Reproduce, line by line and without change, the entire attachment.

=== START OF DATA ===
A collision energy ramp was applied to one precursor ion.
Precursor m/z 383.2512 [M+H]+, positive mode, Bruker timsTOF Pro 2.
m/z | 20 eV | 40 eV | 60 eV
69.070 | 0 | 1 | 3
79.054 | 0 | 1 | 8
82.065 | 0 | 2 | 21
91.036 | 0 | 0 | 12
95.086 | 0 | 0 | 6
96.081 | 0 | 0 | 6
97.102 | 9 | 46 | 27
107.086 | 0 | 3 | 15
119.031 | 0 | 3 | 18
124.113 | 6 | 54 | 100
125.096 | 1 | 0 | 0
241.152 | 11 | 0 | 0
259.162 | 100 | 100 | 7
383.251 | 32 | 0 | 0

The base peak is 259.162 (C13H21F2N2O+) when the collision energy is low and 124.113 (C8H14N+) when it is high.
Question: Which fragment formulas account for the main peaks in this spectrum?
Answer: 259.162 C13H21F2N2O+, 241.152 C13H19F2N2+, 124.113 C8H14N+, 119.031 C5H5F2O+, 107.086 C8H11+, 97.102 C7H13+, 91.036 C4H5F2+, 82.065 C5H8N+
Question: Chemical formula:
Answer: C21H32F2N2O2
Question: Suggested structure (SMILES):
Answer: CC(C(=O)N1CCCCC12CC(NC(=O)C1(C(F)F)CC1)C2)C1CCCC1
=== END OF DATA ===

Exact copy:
A collision energy ramp was applied to one precursor ion.
Precursor m/z 383.2512 [M+H]+, positive mode, Bruker timsTOF Pro 2.
m/z | 20 eV | 40 eV | 60 eV
69.070 | 0 | 1 | 3
79.054 | 0 | 1 | 8
82.065 | 0 | 2 | 21
91.036 | 0 | 0 | 12
95.086 | 0 | 0 | 6
96.081 | 0 | 0 | 6
97.102 | 9 | 46 | 27
107.086 | 0 | 3 | 15
119.031 | 0 | 3 | 18
124.113 | 6 | 54 | 100
125.096 | 1 | 0 | 0
241.152 | 11 | 0 | 0
259.162 | 100 | 100 | 7
383.251 | 32 | 0 | 0

The base peak is 259.162 (C13H21F2N2O+) when the collision energy is low and 124.113 (C8H14N+) when it is high.
Question: Which fragment formulas account for the main peaks in this spectrum?
Answer: 259.162 C13H21F2N2O+, 241.152 C13H19F2N2+, 124.113 C8H14N+, 119.031 C5H5F2O+, 107.086 C8H11+, 97.102 C7H13+, 91.036 C4H5F2+, 82.065 C5H8N+
Question: Chemical formula:
Answer: C21H32F2N2O2
Question: Suggested structure (SMILES):
Answer: CC(C(=O)N1CCCCC12CC(NC(=O)C1(C(F)F)CC1)C2)C1CCCC1